By EARYEL BOWLEG
Tribune Staff Reporter
AN INDUSTRIAL agreement between the Department of Public Health and the Bahamas Nurses Union (BNU) was signed yesterday.
Some of the features of this new agreement include a retention bonus of more than $3,000 for nurses depending on certain criteria and various salary increases.
Additionally, nurses entering the public healthcare system will begin at a salary of $26,000 per annum with headroom for up to $30,000.
The agreement has a life span of three years and negotiations under the Davis administration took less than three months, BNU president Amancha Williams said.
In his remarks, Health and Wellness Minister Dr Michael Darville described nurses as the “backbone of the healthcare service” and assured that issues of other healthcare unions, such as junior doctors are being addressed while looking at legislative reform.
“At the Ministry of Health, we have many fires burning simultaneously and it is our job as administrators to come to the ministry not to complain but to begin to resolve the issues that we inherited,” the minister said during the signing at the Ministry of Health and Wellness at Meeting Street.
“I want the Bahamian people to know that we are working very hard to look at legislative reform, while at the same time addressing many of the issues that affect the employees that work at the Ministry of Health.
“Today, we are focusing on our nurses, but I want the junior doctors union as well as the consultant doctors union to know that their issues are being addressed. But I am so pleased to say that I am happy and excited for what we have accomplished together despite our differences in the best interest for the nurses of this country. The nurses in our country at the Ministry of Health and the PHA are the backbone of the healthcare services.
“They contribute. They go beyond the call of duty. They are in the frontline. They’re exposed to conditions that normal people are not exposed to.”
Ms Williams explained some of the benefits this new industrial agreement offers.
“Here in this industrial agreement, we created a retention plan where we’re offering a bonus, a retention bonus to all nurses in the Commonwealth of The Bahamas,” she explained. “In relation to the category that they fit in, they will receive a bonus. This bonus is over $3,000,” she explained.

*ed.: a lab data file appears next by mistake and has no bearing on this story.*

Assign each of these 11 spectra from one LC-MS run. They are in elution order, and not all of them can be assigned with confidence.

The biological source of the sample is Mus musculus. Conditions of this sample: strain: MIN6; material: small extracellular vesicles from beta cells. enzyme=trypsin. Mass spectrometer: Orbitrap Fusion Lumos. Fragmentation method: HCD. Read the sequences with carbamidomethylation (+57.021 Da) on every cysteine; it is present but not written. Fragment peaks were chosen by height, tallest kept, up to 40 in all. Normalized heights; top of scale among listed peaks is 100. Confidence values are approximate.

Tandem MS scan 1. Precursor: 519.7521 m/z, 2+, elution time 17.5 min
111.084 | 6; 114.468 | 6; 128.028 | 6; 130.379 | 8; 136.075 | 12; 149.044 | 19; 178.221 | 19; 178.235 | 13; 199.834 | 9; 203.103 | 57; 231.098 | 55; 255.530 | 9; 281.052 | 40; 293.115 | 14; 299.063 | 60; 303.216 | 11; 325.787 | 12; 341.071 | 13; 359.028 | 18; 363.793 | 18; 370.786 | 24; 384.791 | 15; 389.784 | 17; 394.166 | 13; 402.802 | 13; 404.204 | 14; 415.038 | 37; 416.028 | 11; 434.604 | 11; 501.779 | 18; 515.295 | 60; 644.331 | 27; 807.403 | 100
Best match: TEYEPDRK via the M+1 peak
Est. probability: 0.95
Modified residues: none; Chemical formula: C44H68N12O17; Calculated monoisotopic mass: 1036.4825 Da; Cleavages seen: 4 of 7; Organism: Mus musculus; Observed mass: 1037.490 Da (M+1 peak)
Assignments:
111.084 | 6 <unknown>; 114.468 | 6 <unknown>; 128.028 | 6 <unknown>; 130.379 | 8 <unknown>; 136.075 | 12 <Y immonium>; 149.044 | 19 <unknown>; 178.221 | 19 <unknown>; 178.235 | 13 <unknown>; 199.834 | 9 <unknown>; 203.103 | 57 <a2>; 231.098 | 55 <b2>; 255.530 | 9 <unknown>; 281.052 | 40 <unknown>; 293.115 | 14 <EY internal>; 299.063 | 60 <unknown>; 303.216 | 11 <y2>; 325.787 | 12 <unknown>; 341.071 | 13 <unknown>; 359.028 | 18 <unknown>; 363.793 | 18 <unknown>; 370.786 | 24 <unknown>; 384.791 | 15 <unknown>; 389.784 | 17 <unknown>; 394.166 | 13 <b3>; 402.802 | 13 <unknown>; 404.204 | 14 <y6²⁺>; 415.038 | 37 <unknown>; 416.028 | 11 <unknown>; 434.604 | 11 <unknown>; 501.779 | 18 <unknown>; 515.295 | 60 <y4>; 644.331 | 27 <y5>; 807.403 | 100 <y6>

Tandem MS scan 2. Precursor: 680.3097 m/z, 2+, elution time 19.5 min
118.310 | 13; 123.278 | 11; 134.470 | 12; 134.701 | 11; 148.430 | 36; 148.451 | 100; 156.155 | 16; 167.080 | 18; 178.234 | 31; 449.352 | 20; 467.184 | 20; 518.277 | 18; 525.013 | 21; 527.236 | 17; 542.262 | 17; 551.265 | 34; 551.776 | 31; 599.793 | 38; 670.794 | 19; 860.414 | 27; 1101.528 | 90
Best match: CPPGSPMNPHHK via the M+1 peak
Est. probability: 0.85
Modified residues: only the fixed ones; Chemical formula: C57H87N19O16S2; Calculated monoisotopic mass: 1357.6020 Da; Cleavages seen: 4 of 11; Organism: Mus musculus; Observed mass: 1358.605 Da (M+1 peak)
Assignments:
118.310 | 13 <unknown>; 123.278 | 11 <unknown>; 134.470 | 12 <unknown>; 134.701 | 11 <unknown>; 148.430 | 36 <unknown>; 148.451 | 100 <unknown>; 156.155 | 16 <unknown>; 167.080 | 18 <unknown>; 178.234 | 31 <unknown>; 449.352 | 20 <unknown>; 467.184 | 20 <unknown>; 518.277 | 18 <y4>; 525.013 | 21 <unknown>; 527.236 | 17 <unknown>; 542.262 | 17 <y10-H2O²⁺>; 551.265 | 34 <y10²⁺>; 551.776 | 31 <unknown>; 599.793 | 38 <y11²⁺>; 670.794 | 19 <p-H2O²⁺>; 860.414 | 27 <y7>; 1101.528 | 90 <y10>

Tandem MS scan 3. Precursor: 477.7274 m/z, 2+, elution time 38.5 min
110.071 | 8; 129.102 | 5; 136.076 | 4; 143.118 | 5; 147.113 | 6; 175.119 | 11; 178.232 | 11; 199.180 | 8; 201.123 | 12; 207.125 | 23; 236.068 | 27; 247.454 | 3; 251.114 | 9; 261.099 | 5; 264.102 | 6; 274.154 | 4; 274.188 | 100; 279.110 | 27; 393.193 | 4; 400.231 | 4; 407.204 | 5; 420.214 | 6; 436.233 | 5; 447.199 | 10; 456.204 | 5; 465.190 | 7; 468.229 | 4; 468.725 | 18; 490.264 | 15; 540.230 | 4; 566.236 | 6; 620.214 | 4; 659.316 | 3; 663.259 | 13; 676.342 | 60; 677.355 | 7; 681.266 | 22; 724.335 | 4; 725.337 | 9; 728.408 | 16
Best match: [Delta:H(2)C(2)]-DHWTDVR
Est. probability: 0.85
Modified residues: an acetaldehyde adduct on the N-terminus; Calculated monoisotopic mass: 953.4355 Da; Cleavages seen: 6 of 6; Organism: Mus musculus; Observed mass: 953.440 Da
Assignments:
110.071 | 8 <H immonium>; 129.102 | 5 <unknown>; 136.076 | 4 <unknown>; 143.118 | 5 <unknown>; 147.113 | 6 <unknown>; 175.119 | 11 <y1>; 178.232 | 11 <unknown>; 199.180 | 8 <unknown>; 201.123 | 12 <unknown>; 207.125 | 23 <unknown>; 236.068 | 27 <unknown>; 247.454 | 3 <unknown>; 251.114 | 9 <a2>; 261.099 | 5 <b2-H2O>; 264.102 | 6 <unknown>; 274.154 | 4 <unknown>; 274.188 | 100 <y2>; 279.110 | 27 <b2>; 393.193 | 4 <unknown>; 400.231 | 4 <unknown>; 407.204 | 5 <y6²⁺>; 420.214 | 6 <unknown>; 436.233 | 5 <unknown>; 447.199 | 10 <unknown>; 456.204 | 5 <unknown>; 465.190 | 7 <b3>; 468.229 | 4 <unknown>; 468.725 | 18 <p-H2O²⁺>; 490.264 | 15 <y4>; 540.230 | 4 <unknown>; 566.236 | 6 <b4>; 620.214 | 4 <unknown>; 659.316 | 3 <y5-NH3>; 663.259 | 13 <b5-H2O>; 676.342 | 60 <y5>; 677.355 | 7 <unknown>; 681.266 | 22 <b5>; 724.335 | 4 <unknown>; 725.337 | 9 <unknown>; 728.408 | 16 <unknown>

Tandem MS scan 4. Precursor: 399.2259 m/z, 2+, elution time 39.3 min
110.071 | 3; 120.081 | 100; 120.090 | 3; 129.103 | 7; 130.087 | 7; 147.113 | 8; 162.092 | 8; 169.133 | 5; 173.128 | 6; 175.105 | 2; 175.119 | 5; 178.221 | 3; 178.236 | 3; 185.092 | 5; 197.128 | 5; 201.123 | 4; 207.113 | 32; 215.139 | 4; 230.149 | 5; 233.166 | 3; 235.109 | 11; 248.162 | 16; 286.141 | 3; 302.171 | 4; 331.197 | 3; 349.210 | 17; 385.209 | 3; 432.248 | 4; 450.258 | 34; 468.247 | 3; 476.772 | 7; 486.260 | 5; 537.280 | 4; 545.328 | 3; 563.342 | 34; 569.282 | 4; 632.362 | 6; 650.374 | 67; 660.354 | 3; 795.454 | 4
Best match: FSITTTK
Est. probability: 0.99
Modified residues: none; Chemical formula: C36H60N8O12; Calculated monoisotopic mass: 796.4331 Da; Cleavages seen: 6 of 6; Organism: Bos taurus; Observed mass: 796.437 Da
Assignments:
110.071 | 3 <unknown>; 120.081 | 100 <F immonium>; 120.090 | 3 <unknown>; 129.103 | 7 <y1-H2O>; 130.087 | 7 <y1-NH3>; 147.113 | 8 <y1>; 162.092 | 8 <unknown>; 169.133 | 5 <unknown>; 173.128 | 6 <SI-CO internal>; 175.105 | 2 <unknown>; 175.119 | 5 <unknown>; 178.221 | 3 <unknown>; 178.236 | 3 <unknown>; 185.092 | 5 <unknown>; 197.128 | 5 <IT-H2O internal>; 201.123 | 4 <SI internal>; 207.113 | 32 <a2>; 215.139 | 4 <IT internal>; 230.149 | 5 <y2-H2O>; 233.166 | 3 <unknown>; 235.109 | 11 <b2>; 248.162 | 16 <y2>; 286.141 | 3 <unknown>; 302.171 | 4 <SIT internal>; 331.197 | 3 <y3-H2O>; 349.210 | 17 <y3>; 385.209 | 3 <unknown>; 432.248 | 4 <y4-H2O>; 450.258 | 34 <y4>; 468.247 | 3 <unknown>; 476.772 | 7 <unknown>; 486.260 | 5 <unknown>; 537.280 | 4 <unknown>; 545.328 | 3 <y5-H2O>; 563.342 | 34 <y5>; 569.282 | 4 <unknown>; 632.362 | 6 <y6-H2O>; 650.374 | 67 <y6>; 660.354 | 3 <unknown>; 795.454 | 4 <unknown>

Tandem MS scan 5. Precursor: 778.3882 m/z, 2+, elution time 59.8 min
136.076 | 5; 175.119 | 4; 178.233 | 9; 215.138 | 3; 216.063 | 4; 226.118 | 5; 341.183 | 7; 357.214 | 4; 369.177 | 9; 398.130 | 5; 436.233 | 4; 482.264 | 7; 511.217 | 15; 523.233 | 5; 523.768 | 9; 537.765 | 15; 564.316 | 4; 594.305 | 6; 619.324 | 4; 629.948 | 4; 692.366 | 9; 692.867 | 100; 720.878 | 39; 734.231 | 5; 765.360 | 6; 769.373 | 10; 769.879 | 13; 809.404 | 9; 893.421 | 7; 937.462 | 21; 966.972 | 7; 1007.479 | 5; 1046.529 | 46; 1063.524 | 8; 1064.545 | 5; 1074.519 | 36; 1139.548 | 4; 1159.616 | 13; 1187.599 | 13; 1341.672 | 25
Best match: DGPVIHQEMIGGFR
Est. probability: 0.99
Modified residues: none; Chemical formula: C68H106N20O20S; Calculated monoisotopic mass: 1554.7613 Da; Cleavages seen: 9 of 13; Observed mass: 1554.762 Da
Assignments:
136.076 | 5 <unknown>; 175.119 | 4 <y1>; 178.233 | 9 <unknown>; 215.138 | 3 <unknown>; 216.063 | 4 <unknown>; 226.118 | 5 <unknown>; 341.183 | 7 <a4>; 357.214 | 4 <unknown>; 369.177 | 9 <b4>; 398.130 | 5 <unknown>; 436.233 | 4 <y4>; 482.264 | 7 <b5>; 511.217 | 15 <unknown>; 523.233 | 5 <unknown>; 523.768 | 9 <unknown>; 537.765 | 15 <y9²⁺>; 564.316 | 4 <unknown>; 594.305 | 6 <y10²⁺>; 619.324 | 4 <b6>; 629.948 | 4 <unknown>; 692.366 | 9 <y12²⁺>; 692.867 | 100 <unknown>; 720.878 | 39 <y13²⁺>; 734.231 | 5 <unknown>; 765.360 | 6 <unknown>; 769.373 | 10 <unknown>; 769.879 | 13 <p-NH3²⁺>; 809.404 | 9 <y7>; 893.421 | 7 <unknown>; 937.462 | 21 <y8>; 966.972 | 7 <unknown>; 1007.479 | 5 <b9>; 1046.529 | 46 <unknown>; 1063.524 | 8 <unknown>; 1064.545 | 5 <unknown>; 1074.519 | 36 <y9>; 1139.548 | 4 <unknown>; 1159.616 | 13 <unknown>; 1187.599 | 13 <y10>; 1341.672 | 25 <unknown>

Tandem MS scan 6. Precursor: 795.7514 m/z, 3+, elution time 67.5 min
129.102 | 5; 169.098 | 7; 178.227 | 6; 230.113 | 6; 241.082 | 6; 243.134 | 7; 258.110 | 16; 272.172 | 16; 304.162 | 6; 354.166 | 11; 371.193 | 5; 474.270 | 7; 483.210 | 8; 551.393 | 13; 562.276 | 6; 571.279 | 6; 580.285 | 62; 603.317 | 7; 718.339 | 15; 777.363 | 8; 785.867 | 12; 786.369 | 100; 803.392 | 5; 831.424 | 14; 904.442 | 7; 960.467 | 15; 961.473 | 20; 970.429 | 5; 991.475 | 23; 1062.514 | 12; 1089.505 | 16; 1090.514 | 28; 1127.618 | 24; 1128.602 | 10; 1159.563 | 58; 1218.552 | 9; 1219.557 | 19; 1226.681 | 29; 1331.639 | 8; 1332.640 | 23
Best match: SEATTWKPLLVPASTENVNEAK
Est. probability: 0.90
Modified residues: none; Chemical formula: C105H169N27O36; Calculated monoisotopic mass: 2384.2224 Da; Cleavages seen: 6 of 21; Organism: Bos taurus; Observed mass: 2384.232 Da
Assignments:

The union leader added: “We have a lot of other things in the industrial agreement. We worked on mileage. We worked on various salary increases and so forth... So, we’re very grateful for that industrial agreement. There’s no article that has not had an increase.
“…..And we thank the government for another initiative which we’re very pleased about and everybody in DPH when they’re coming in, they will be coming in at a $26, 000 salary and so that’s an applaud for us. The beginning salary of a nurse in the United States is about 50 to 46. And so, when this industrial agreement will be completed, when we add it up, every nurse in the Commonwealth of The Bahamas will be making over $30,000 a year.”
“So, we’re pleased with that initiative and we’re happy because you can see that the nurses were only making $22,000. We went up to 26 and then we’re going to go up to 30. We’re climbing but also ask our nurses to give an understanding (it’s) based on economic challenges that’s how we do, we manage the funding to give you an increase. If there’s no money, we can’t give you the money.”
Another facet highlighted was pay from the government when the country is in disaster or has a hurricane.
“The government decided to agree on a new article that we’re very pleased with – a disaster and pandemic. This will allow when the country is in disaster or we have a hurricane. When the government says that we’re in a mode of hurricane or disaster, they will pay us $10 an hour,” the BNU president said.
“…We’re glad to know that if you die in the line of duty, we’re going to pay over $100, 000 to the nurse that died in the line of duty.”
She again mentioned a housing initiative for nurses. Ms Willams previously told The Tribune they have joined in with the Ministry of Housing, which has a listing already for almost 30 nurses who were approved and were just waiting for the homes to be built.
While giving remarks State Minister for Public Service Pia Glover-Rolle noted the importance of having an attractive package as the country is experiencing a nursing shortage.
“Everyone, prior to me, would’ve spoken about the shortage of nurses – that’s a worldwide issue,” she said. “So when other countries, the richer countries especially, try to poach our nurses we have to do all we can as a government to ensure that we are able to offer the strongest packages that we are able to afford to retain our nurses because obviously we want our nurses to stay at home and the only way that we can do that is to provide more attractive benefits to our nurses.
“Again we may not be able to match the offers but our efforts in negotiating, to come in good faith, to have an agreement where our nurses are comfortable and happy and where I like to say is a start in the right direction.”
Gina Dean, the Ministry of Health and Wellness’ director of nursing, said officials are hopeful that this new industrial agreement would hopefully encourage more nurses to remain in the public health system.